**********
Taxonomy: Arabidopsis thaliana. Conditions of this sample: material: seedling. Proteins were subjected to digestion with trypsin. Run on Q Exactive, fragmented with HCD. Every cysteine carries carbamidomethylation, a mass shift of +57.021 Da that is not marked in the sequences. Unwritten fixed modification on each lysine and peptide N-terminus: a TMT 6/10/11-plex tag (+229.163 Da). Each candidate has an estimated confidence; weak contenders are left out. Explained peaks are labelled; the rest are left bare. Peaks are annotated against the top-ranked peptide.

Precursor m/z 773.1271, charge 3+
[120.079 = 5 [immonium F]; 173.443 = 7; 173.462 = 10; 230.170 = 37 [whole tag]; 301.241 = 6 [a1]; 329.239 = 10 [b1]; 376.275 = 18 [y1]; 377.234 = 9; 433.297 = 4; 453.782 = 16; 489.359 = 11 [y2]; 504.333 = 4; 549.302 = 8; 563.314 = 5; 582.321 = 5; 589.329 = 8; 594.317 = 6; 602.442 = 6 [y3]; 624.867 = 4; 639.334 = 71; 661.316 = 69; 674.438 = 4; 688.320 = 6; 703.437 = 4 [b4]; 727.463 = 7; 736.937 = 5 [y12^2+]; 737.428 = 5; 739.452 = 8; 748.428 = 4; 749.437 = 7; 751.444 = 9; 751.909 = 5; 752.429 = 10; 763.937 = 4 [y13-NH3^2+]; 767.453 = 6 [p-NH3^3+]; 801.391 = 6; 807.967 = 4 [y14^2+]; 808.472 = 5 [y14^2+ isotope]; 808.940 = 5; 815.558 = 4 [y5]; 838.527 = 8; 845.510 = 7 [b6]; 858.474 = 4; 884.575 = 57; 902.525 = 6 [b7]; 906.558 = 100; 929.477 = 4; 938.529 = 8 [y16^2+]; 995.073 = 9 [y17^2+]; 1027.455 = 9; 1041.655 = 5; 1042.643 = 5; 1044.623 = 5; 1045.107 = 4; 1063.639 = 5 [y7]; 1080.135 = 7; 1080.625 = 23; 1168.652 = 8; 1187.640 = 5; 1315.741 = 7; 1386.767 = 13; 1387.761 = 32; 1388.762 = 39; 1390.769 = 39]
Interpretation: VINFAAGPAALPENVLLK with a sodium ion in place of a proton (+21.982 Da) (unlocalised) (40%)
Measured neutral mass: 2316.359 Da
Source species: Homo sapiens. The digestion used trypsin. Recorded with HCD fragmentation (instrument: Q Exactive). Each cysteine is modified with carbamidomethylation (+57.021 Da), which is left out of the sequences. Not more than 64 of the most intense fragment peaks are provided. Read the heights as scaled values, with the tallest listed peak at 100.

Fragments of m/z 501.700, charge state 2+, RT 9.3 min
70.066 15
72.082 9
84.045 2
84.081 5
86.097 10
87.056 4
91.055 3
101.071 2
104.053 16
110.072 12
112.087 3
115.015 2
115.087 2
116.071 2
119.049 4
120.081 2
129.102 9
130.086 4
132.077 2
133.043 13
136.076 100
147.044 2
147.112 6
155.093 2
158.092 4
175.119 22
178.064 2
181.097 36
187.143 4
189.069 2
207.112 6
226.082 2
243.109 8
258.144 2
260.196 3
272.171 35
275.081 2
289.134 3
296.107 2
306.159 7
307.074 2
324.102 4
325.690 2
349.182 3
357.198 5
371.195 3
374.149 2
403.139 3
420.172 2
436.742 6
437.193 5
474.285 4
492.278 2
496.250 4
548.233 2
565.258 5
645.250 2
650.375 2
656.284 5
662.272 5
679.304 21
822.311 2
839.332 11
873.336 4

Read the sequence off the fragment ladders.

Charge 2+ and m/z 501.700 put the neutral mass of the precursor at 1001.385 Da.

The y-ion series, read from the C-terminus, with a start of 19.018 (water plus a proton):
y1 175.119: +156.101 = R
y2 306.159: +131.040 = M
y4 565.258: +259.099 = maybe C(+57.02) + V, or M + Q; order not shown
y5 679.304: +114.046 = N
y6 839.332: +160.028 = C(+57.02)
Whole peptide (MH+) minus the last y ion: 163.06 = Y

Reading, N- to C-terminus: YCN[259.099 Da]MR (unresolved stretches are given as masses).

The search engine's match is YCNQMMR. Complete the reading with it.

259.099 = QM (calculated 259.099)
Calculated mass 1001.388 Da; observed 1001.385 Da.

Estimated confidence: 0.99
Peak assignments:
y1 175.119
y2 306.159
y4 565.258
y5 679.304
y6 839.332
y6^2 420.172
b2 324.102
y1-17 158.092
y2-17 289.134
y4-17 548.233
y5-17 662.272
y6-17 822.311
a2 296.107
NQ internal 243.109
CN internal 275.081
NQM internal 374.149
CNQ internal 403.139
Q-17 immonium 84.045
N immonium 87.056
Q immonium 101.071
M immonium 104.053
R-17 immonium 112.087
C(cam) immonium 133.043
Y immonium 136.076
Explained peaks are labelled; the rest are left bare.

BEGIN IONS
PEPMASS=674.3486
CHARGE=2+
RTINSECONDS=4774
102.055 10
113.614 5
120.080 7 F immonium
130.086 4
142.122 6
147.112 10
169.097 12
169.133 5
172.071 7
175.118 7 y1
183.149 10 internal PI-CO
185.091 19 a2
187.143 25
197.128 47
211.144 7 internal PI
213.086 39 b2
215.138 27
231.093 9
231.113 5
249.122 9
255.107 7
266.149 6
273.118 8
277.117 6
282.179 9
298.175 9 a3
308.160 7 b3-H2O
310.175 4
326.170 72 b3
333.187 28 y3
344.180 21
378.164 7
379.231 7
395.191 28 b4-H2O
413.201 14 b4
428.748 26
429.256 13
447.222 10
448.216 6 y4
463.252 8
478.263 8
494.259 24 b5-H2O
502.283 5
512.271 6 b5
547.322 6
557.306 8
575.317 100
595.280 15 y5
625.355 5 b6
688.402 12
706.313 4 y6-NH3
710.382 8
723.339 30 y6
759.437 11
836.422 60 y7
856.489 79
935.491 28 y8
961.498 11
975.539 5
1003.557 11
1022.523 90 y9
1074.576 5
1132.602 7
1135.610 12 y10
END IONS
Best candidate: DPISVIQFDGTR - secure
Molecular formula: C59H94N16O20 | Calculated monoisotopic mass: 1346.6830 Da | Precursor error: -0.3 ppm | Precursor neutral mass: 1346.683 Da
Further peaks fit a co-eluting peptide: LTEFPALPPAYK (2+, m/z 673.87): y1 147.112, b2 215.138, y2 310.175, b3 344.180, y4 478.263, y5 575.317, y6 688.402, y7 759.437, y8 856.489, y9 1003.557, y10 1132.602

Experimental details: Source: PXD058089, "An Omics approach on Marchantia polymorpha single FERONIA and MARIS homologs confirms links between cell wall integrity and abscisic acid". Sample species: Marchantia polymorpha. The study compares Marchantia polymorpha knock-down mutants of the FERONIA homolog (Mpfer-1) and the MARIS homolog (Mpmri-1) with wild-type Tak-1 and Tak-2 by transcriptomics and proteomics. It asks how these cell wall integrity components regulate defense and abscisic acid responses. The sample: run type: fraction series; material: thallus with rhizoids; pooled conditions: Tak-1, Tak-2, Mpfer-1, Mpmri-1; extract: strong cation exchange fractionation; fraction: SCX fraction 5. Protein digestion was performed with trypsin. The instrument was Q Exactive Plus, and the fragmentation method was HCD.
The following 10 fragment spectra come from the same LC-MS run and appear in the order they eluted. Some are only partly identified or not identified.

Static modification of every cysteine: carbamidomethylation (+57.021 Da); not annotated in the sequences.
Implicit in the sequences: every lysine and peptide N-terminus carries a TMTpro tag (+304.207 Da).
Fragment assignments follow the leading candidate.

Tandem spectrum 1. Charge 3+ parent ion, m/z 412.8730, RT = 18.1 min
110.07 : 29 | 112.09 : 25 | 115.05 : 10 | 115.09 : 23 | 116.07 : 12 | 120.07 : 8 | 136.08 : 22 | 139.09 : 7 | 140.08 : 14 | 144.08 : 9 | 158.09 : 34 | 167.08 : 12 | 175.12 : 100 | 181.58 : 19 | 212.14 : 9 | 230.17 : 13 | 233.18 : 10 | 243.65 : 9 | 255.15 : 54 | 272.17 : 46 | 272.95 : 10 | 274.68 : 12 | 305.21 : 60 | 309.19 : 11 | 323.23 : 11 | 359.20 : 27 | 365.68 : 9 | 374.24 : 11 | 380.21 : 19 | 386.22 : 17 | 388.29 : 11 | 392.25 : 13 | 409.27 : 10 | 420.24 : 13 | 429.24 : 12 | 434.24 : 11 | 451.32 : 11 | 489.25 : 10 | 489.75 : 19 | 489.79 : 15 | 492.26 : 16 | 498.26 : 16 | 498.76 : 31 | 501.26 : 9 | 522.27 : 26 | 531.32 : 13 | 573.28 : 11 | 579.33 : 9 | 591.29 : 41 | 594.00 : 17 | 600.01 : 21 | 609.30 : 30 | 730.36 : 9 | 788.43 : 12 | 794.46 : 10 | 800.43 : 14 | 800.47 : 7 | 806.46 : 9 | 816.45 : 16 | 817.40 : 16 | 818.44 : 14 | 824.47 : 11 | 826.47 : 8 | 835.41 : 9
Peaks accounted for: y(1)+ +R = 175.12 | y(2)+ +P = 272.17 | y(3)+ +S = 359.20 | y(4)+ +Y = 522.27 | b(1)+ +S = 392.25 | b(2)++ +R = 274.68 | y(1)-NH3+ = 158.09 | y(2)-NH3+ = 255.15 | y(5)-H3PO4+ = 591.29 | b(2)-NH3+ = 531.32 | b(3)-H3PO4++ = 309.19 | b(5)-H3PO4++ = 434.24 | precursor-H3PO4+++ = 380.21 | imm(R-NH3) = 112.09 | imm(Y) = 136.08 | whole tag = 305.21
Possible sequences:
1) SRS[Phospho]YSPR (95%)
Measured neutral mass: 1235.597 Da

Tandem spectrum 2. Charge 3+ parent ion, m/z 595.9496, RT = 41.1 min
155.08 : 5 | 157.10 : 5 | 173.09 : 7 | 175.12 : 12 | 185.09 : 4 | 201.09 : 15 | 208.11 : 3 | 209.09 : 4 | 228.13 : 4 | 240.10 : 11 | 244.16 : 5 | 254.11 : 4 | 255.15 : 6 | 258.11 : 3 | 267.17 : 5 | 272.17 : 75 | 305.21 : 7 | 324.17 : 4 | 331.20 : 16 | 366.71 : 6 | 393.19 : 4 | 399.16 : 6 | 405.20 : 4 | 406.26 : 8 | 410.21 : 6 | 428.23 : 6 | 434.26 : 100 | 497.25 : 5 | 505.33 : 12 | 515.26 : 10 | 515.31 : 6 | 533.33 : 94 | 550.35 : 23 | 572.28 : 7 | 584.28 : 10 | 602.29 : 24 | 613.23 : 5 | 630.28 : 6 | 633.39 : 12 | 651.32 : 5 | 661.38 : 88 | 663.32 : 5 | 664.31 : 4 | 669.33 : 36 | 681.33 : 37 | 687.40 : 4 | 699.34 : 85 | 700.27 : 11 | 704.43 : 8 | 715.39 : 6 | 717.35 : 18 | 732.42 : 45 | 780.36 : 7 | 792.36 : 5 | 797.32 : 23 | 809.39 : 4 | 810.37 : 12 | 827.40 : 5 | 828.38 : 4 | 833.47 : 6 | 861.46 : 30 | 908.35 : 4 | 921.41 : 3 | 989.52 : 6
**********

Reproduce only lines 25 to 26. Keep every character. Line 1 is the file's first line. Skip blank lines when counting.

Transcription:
130.086 4
132.077 2